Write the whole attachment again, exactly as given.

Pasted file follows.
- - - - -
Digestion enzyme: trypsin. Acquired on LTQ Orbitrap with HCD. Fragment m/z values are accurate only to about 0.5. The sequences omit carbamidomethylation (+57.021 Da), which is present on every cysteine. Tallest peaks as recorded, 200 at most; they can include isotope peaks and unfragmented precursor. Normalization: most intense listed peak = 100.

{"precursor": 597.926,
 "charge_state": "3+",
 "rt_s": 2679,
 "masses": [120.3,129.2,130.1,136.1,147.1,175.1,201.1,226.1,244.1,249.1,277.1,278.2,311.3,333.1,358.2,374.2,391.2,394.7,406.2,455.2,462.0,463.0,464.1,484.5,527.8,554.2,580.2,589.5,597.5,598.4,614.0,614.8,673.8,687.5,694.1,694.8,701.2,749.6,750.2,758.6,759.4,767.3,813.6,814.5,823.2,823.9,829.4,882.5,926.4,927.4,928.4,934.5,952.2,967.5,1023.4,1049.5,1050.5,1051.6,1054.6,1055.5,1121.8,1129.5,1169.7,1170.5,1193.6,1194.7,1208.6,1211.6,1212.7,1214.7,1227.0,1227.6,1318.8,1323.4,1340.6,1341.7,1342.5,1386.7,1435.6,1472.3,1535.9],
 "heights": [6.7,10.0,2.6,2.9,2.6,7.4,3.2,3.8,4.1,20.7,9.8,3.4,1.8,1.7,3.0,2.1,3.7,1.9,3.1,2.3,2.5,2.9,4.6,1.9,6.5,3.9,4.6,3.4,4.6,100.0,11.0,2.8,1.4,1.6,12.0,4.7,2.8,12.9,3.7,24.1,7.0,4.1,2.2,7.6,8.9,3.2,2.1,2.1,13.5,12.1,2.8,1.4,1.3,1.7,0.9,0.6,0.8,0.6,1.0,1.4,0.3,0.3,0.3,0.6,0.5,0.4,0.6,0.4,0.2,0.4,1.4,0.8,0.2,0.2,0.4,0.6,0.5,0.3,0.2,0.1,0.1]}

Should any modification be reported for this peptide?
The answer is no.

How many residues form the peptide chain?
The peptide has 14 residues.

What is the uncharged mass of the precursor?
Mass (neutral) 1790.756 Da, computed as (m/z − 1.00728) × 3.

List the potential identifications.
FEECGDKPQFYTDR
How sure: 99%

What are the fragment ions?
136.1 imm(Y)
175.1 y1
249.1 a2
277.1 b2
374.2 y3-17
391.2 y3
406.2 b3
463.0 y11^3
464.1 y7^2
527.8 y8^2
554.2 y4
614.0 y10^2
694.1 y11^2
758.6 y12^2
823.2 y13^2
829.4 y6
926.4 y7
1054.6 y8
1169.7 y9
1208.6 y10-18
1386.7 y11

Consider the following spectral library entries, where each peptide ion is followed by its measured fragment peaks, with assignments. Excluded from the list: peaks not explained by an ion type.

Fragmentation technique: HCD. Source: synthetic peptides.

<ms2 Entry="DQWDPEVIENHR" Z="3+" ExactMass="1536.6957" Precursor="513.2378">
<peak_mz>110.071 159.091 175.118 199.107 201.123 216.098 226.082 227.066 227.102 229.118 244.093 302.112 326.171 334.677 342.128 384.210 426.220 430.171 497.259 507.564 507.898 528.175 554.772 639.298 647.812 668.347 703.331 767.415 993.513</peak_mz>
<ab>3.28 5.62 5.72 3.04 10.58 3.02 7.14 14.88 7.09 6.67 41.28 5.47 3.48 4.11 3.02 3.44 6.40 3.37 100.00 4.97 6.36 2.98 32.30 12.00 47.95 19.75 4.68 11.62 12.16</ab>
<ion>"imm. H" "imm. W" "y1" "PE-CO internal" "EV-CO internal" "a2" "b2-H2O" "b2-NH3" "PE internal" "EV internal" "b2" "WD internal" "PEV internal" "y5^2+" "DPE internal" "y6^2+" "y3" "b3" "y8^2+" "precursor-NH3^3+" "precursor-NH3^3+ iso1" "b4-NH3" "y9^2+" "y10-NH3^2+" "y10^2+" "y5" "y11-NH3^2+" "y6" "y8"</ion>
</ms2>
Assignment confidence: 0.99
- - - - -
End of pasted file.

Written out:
Digestion enzyme: trypsin. Acquired on LTQ Orbitrap with HCD. Fragment m/z values are accurate only to about 0.5. The sequences omit carbamidomethylation (+57.021 Da), which is present on every cysteine. Tallest peaks as recorded, 200 at most; they can include isotope peaks and unfragmented precursor. Normalization: most intense listed peak = 100.

{"precursor": 597.926,
 "charge_state": "3+",
 "rt_s": 2679,
 "masses": [120.3,129.2,130.1,136.1,147.1,175.1,201.1,226.1,244.1,249.1,277.1,278.2,311.3,333.1,358.2,374.2,391.2,394.7,406.2,455.2,462.0,463.0,464.1,484.5,527.8,554.2,580.2,589.5,597.5,598.4,614.0,614.8,673.8,687.5,694.1,694.8,701.2,749.6,750.2,758.6,759.4,767.3,813.6,814.5,823.2,823.9,829.4,882.5,926.4,927.4,928.4,934.5,952.2,967.5,1023.4,1049.5,1050.5,1051.6,1054.6,1055.5,1121.8,1129.5,1169.7,1170.5,1193.6,1194.7,1208.6,1211.6,1212.7,1214.7,1227.0,1227.6,1318.8,1323.4,1340.6,1341.7,1342.5,1386.7,1435.6,1472.3,1535.9],
 "heights": [6.7,10.0,2.6,2.9,2.6,7.4,3.2,3.8,4.1,20.7,9.8,3.4,1.8,1.7,3.0,2.1,3.7,1.9,3.1,2.3,2.5,2.9,4.6,1.9,6.5,3.9,4.6,3.4,4.6,100.0,11.0,2.8,1.4,1.6,12.0,4.7,2.8,12.9,3.7,24.1,7.0,4.1,2.2,7.6,8.9,3.2,2.1,2.1,13.5,12.1,2.8,1.4,1.3,1.7,0.9,0.6,0.8,0.6,1.0,1.4,0.3,0.3,0.3,0.6,0.5,0.4,0.6,0.4,0.2,0.4,1.4,0.8,0.2,0.2,0.4,0.6,0.5,0.3,0.2,0.1,0.1]}

Should any modification be reported for this peptide?
The answer is no.

How many residues form the peptide chain?
The peptide has 14 residues.

What is the uncharged mass of the precursor?
Mass (neutral) 1790.756 Da, computed as (m/z − 1.00728) × 3.

List the potential identifications.
FEECGDKPQFYTDR
How sure: 99%

What are the fragment ions?
136.1 imm(Y)
175.1 y1
249.1 a2
277.1 b2
374.2 y3-17
391.2 y3
406.2 b3
463.0 y11^3
464.1 y7^2
527.8 y8^2
554.2 y4
614.0 y10^2
694.1 y11^2
758.6 y12^2
823.2 y13^2
829.4 y6
926.4 y7
1054.6 y8
1169.7 y9
1208.6 y10-18
1386.7 y11

Consider the following spectral library entries, where each peptide ion is followed by its measured fragment peaks, with assignments. Excluded from the list: peaks not explained by an ion type.

Fragmentation technique: HCD. Source: synthetic peptides.

<ms2 Entry="DQWDPEVIENHR" Z="3+" ExactMass="1536.6957" Precursor="513.2378">
<peak_mz>110.071 159.091 175.118 199.107 201.123 216.098 226.082 227.066 227.102 229.118 244.093 302.112 326.171 334.677 342.128 384.210 426.220 430.171 497.259 507.564 507.898 528.175 554.772 639.298 647.812 668.347 703.331 767.415 993.513</peak_mz>
<ab>3.28 5.62 5.72 3.04 10.58 3.02 7.14 14.88 7.09 6.67 41.28 5.47 3.48 4.11 3.02 3.44 6.40 3.37 100.00 4.97 6.36 2.98 32.30 12.00 47.95 19.75 4.68 11.62 12.16</ab>
<ion>"imm. H" "imm. W" "y1" "PE-CO internal" "EV-CO internal" "a2" "b2-H2O" "b2-NH3" "PE internal" "EV internal" "b2" "WD internal" "PEV internal" "y5^2+" "DPE internal" "y6^2+" "y3" "b3" "y8^2+" "precursor-NH3^3+" "precursor-NH3^3+ iso1" "b4-NH3" "y9^2+" "y10-NH3^2+" "y10^2+" "y5" "y11-NH3^2+" "y6" "y8"</ion>
</ms2>
Assignment confidence: 0.99